Full-text available
Archaeological excavations at Göbekli Tepe, a transitional Neolithic site in southeast Turkey, have revealed the earliest megalithic ritual architecture with characteristic T-shaped pillars. Although human burials are still absent from the site, a number of fragmented human bones have been recovered from fill deposits of buildings and from adjacent areas. We focus on three partially preserved human skulls, all of which carry artificial modifications of a type so far unknown from contemporaneous sites and the ethnographic record. As such, modified skull fragments from Göbekli Tepe could indicate a new, previously undocumented variation of skull cult in the Early Neolithic of Anatolia and the Levant.
Contributors 1. Introduction: headhunting as practice and trope Janet Hoskins 2. Lyric, history, and allegory, or the end of headhunting ritual in upland Sulawesi Kenneth M. George 3. Headtaking and the consolidation of political power in the early Brunei state Allen R. Maxwell 4. Severed heads that germinate the state: history, politics, and headhunting in Southwest Timor Andrew McWilliam 5. Buaya headhunting and its ritual: notes from a headhunting feast in Northern Luzon Jules De Raedt 6. Telling violence in the Meratus mountains Anna Lowenhaupt Tsing 7. The heritage of headhunting: history, ideology and violence on Sumba, 1890-1990 Janet Hoskins 8. Images of headhunting Peter Metcalf Index.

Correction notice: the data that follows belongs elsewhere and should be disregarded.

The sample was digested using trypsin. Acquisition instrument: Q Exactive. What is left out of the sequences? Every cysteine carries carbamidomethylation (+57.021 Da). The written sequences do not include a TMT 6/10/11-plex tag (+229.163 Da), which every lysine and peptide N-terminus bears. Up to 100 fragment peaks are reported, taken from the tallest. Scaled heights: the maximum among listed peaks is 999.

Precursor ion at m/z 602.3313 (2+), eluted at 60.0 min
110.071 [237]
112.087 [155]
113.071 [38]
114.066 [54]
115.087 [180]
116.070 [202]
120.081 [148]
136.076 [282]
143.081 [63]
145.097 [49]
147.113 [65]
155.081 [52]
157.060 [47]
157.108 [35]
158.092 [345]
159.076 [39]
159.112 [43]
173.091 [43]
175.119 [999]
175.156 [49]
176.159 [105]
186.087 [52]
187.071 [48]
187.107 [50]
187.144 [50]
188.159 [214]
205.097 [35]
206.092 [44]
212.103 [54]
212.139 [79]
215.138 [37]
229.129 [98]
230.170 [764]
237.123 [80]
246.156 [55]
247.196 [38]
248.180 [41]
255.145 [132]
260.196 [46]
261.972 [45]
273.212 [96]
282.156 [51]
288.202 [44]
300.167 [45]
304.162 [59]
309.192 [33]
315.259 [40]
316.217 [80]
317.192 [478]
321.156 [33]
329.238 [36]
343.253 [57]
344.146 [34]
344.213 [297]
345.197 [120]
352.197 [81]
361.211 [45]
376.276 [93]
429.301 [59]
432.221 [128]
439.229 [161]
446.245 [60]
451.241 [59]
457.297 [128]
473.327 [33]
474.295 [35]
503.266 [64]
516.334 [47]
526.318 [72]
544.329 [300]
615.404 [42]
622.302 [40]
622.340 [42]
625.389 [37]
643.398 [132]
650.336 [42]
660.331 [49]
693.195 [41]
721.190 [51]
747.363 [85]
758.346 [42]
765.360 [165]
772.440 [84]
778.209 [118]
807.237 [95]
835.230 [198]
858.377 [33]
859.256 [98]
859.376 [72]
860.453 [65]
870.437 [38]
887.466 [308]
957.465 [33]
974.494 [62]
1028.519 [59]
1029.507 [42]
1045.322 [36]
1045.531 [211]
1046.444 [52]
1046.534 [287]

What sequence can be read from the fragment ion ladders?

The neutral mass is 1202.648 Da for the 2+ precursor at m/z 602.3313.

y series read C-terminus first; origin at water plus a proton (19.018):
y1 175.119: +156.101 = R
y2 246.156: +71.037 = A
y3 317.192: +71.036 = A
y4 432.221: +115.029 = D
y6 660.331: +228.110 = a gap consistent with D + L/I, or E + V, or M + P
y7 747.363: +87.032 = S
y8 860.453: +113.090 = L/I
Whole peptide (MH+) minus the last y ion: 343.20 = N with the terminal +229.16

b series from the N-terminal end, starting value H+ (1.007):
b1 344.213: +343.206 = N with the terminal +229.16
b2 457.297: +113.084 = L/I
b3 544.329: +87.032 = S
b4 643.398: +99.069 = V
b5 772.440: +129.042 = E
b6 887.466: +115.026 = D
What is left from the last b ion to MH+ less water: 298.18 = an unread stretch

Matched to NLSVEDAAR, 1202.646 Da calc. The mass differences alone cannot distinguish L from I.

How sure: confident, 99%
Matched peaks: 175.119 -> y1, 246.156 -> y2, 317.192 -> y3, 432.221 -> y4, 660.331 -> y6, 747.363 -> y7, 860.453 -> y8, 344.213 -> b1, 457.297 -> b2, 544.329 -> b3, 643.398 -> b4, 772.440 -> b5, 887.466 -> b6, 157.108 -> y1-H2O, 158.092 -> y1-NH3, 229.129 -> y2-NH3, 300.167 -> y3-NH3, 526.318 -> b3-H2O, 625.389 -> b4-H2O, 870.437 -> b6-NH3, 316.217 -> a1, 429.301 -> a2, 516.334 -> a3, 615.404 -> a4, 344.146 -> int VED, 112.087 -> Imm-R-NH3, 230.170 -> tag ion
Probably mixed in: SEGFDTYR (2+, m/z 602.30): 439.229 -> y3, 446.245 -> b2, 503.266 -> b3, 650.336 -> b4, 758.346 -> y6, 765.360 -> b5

We report a case study of cranial trepanation in a male subject 30 to 40 years of age from the Nefteprovod II burial ground in the Anzhevsk archeological site. This burial dates back to the Late Bronze Age, in particular the Karasuk culture located in the Minusinsk Basin on the Yenisei River and on the upper reaches of the Ob River. The left parietal bone had an opening with evident signs of bone healing, as well as signs of inflammatory reaction from both bone plates of the calvarium. The strongest signs of inflammation were located around the trepanation opening at the exocranium, suggesting that it occurred after, rather than before, the operation. Although trepanation was the main cause for the development of the changes noted in the preceding texts, there are no reasons to believe that the subject died from complications arising from infection after trepanation. The patient survived and later died for reasons that may never be determined. Medical necessity was the most likely justification for trepanation. Immersion in altered states of consciousness may also have been a necessary part of the trepanation process as a mode of sedation, along with other shamanic practices, such as consumption of psychotropic substances or ecstatic dance. These data, together with reports of other ante mortem burials, raised questions about the application of anaesthesia and possible techniques of cranial trepanation. These issues and possible postoperative complications are discussed in the following text. Copyright © 2016 John Wiley & Sons, Ltd.